Tuesday, 18 August 2015

Small Tortoiseshell Butterfly - Insect mini-series

Here is story number 5 in my insect mini-series

Small Tortoiseshells and Peacock Butterfly (West Cork, ROI)
It was all a bit much. Bad enough that he had to endure all the other Small Tortoiseshells muscling in on his chosen Buddleia, but the Peacock interloper was one lepidoptera too far.

He watched the activity from his solitary perch with a jaundiced compound eye. The other Tortoiseshells were feeding close together, probing the flowers for nectar with their long proboscises. When the Peacock arrived they had merely budged up a bit. He, on the other hand, had flown off to an upper level.



It didn’t take him long to realise the advantages of his elevated position: he could observe the females and spot likely candidates to lure into his territory close to the nettle patch.
The nettles played an important role in the mating business because female Small Tortoiseshells preferred to lay their eggs on the underside of nettle leaves. The territory he had already scouted out beside the nettles was surely irresistible.
Etiquette dictated that he should wait in his territory until a female entered it before he started wooing her. However, if he spotted a potential mate, perhaps he could make an early start at the courtship procedure on the Buddleia itself. He hadn’t tried this strategy before. It was risky. Courtship entailed approaching a female from behind and drumming his antennae on her hindwings. She wouldn’t be expecting it while she was feeding and might react as if she’d been goosed. Still… he who dares…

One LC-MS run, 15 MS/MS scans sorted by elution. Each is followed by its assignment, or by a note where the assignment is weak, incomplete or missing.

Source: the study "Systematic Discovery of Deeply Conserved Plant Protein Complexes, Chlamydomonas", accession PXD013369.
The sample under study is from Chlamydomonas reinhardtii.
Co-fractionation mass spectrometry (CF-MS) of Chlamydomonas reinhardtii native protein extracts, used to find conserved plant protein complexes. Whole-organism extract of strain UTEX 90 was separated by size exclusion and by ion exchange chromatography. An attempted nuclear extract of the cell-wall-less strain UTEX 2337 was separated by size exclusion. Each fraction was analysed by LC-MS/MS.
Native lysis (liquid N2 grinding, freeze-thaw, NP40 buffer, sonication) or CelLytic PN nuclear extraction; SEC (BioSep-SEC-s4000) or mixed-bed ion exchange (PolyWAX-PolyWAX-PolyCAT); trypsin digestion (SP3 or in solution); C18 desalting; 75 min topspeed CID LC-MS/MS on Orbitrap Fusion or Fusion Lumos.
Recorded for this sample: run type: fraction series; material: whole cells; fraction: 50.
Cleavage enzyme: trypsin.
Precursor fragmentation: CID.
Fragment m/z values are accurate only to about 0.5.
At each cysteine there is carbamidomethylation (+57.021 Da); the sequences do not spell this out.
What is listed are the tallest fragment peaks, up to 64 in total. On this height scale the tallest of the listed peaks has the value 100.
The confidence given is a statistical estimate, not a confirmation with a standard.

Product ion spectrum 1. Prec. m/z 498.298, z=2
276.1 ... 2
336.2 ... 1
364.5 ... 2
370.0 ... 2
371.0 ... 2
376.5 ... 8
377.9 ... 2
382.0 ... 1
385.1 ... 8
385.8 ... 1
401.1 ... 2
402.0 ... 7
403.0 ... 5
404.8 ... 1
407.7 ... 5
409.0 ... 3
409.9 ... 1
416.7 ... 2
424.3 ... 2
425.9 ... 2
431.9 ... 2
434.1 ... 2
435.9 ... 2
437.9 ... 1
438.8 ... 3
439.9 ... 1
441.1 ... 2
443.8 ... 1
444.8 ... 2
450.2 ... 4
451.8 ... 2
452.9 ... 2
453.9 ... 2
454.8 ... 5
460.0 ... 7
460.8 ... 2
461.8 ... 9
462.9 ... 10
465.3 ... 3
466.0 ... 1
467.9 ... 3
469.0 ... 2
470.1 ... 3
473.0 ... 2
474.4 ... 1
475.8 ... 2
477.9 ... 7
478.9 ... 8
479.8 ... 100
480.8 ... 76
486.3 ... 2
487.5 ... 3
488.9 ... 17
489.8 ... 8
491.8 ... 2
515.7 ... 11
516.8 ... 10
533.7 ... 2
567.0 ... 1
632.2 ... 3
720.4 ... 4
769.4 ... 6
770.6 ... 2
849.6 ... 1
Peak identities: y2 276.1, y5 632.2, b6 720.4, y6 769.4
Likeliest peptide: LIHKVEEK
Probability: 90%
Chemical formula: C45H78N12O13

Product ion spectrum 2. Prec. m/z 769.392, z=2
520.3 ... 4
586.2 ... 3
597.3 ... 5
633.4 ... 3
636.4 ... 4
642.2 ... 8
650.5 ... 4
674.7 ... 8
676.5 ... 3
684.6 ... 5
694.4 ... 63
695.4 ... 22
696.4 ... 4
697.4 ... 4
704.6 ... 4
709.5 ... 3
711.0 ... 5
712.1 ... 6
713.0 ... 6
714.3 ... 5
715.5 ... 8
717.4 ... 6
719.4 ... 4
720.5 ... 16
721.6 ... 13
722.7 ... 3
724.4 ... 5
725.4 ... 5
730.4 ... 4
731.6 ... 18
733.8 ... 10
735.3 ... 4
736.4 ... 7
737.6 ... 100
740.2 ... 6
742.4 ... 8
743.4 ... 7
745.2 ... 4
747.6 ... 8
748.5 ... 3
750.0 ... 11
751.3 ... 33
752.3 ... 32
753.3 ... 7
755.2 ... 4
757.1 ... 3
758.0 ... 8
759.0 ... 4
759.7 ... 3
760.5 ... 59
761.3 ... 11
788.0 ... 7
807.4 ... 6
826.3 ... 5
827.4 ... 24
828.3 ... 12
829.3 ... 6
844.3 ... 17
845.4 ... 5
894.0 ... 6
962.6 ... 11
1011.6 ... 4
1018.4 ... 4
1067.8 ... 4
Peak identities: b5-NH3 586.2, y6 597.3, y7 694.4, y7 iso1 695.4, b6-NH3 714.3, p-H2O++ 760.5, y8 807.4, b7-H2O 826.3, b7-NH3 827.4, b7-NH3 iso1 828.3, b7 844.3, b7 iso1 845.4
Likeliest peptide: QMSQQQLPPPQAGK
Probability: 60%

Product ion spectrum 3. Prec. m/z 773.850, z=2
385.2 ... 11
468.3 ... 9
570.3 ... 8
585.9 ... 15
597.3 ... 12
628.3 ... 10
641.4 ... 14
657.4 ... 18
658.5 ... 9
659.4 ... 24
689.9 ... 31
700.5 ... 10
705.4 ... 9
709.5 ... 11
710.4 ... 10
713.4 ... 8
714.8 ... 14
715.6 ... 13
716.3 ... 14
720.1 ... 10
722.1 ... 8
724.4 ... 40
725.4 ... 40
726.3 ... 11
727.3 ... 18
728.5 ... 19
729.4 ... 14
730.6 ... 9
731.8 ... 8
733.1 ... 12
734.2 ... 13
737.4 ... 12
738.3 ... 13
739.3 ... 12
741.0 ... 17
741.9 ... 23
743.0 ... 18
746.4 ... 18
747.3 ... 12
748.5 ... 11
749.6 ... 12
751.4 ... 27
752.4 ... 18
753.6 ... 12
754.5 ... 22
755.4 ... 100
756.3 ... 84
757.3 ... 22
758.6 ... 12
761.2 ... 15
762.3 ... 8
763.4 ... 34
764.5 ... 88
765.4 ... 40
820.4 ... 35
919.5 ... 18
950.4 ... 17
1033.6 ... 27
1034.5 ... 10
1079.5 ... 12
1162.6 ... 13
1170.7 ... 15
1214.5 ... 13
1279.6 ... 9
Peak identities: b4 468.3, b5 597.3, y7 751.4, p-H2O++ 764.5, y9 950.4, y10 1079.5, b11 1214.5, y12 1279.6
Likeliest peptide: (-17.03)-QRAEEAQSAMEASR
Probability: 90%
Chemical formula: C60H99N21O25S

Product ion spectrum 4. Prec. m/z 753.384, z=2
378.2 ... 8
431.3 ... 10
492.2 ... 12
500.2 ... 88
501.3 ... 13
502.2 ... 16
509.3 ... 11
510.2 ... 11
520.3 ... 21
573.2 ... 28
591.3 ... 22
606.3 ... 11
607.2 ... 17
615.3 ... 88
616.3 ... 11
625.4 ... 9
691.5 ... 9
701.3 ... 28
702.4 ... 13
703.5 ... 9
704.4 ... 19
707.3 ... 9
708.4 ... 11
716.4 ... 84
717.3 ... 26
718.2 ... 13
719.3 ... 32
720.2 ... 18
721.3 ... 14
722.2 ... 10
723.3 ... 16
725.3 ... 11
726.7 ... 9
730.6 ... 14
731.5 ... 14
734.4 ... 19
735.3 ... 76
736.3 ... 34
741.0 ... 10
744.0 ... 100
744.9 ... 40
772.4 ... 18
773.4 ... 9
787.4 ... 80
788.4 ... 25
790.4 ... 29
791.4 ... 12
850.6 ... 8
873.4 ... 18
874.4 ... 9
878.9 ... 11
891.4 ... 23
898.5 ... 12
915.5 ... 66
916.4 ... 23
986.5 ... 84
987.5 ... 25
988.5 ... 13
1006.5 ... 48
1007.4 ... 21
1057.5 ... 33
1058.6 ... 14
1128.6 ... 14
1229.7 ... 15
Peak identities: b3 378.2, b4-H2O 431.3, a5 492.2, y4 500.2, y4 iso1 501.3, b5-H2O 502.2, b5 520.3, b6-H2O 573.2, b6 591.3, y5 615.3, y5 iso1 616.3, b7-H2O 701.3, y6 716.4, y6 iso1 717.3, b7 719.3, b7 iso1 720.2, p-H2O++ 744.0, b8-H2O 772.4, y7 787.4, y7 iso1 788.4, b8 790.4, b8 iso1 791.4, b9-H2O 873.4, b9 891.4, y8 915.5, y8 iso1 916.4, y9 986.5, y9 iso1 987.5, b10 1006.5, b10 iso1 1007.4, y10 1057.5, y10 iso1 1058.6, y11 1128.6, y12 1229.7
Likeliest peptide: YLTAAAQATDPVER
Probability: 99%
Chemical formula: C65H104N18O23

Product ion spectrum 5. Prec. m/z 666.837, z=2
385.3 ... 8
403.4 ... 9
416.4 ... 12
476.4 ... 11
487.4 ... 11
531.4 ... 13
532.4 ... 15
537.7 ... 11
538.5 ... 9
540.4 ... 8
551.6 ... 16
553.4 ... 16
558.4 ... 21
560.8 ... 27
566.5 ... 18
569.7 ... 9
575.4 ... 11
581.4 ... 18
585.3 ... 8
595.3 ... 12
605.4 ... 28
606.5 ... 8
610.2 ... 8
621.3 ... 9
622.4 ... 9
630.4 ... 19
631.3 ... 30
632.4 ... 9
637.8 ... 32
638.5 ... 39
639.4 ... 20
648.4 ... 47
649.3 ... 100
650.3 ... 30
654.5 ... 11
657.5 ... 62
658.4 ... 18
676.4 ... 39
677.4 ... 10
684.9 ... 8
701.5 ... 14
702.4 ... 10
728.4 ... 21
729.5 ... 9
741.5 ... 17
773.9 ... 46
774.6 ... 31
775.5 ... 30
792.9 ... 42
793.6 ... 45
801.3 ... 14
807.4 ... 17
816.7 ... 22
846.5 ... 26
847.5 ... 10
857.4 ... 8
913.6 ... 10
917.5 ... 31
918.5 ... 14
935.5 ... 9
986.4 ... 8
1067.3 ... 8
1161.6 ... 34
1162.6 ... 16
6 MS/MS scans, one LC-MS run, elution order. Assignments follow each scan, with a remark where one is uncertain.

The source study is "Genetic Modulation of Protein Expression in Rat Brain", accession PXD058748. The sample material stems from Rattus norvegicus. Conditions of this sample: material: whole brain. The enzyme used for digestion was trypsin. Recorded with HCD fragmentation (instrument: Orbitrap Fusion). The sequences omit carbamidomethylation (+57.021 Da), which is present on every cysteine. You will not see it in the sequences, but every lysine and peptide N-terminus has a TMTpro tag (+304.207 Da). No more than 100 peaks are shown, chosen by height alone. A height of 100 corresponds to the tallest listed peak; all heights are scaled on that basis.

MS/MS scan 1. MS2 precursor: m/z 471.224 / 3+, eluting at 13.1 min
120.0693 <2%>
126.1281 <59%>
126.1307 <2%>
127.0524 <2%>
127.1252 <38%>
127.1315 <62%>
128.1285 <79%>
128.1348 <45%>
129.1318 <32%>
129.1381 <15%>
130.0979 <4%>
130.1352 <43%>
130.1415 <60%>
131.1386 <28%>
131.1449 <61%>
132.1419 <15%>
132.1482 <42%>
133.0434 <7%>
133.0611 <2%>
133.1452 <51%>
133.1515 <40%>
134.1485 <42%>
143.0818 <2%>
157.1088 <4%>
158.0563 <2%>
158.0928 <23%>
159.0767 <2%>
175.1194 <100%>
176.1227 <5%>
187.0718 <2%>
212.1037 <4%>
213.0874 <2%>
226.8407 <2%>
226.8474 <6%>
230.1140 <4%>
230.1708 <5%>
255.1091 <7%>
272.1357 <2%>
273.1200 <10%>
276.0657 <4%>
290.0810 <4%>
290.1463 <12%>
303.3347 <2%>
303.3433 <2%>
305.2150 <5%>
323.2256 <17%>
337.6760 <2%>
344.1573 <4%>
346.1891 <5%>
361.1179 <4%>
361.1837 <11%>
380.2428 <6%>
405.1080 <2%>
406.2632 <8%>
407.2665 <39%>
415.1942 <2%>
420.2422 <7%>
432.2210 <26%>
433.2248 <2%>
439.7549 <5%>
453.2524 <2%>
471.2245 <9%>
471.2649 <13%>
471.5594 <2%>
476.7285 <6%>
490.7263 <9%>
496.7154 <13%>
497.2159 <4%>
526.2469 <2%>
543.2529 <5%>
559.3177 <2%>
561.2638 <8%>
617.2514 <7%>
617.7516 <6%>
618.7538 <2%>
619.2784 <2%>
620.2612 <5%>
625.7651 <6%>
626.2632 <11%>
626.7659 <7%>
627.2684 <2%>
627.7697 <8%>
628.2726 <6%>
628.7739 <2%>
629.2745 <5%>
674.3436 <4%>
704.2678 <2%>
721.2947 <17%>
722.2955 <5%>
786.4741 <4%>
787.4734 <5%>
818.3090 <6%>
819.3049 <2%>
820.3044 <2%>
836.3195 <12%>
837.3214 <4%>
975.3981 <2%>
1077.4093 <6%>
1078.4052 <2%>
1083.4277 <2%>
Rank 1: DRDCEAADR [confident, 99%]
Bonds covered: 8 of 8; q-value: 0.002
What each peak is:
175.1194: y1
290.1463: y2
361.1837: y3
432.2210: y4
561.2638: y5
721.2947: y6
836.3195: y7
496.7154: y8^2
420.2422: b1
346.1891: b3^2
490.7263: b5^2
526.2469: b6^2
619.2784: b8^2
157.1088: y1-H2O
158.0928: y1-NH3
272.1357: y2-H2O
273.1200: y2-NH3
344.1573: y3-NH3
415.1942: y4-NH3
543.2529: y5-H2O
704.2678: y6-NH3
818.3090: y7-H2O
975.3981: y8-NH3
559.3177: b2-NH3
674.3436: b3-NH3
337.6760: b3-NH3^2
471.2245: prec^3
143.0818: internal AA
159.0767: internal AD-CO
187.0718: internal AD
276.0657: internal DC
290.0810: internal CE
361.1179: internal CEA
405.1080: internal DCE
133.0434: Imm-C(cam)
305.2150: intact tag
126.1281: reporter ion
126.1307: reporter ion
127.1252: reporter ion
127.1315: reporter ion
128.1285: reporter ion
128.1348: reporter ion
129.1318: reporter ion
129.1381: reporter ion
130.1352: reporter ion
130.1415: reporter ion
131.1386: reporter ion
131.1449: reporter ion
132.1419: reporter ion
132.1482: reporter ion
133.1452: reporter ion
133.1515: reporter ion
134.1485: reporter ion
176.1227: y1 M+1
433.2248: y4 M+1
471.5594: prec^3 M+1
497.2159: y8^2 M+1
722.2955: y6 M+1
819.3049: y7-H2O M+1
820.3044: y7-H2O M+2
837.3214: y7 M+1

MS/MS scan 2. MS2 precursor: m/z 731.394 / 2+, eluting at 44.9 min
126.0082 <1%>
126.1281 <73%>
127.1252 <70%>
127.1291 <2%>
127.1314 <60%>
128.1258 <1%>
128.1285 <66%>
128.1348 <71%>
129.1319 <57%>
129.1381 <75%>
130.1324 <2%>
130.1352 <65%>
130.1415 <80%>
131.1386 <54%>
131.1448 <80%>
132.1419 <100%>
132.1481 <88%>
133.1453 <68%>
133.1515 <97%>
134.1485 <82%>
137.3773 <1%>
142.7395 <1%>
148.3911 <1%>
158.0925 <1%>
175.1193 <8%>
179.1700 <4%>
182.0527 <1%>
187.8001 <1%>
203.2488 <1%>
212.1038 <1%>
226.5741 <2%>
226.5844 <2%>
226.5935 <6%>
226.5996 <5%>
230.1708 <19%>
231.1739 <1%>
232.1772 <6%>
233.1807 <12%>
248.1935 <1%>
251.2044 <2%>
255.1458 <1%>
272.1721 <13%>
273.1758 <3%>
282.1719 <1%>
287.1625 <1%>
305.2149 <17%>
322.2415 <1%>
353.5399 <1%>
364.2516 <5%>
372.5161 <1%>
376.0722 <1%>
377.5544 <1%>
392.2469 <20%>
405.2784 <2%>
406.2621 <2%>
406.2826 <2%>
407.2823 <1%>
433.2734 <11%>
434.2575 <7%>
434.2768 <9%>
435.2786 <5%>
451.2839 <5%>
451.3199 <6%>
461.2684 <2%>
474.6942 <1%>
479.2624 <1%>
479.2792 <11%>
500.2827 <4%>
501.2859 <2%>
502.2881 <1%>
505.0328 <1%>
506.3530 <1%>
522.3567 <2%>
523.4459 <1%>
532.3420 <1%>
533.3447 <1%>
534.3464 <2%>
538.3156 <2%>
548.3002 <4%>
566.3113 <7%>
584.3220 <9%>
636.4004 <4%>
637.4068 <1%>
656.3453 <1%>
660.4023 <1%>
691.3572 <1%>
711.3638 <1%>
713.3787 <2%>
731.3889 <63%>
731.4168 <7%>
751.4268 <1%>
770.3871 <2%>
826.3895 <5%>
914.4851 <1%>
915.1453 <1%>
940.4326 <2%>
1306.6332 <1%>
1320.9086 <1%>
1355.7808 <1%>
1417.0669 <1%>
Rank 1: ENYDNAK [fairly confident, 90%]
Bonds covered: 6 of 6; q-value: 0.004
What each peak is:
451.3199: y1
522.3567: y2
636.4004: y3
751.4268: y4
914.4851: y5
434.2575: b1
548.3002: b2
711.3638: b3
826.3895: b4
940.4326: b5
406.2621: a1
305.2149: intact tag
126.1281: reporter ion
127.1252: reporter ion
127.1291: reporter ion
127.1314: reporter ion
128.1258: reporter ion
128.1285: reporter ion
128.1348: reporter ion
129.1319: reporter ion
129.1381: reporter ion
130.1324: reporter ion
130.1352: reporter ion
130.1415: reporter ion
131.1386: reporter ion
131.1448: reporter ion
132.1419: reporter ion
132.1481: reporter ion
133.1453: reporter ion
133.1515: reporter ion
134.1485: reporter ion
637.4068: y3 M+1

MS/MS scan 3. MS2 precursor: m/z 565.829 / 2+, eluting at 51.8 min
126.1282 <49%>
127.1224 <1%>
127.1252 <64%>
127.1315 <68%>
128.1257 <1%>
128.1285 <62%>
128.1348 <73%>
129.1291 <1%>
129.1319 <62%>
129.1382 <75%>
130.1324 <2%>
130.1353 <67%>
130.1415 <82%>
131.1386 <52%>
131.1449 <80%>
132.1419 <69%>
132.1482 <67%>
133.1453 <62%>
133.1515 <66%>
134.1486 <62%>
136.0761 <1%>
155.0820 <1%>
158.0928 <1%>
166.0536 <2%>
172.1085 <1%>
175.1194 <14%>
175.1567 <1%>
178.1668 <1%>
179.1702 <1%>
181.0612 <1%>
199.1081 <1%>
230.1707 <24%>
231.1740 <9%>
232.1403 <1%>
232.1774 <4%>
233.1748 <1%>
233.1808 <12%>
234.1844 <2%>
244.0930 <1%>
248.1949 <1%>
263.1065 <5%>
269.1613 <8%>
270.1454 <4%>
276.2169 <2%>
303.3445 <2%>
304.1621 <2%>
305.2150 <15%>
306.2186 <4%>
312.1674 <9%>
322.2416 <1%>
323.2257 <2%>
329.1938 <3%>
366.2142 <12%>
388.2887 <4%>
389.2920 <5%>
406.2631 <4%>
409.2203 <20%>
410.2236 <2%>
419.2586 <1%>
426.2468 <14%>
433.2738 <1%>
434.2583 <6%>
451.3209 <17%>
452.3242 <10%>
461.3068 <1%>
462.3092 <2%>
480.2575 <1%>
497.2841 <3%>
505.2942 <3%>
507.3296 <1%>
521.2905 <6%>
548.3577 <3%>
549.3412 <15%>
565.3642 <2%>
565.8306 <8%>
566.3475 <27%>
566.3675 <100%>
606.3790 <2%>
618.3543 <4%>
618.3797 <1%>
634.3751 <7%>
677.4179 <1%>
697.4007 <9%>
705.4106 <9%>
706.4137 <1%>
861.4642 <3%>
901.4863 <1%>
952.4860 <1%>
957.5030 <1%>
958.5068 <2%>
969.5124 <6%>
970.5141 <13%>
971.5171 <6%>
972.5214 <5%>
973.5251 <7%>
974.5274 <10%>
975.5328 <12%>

A fetching looking female alighted to feed on a flower below him. He landed beside her. Now he just had to summon his courage.


6 comments:

  1. You're not going to leave it there, are you? Write a sequel NOW!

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  2. He he - you'll have to wait and see, Lizy.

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  3. How can she resist? Those gorgeous flowers, sunshine, drumming antennae ... enough to turn any girl's head.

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  4. Quite! I think we can safely assume that he succeeded with her. :)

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  5. The sequel? Welcome to my high-rise nettle nursery!! ;-)
    PS - I've counted 17 ST's in one small area before... and 6 competing Red Admirals!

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  6. Hi - thanks for looking in on my insect mini-series. 17 small tortoiseshells and 6 red admirals in one hit is wonderful. I need to plant a Buddleia in my new garden because I haven't seen many butterflies here yet.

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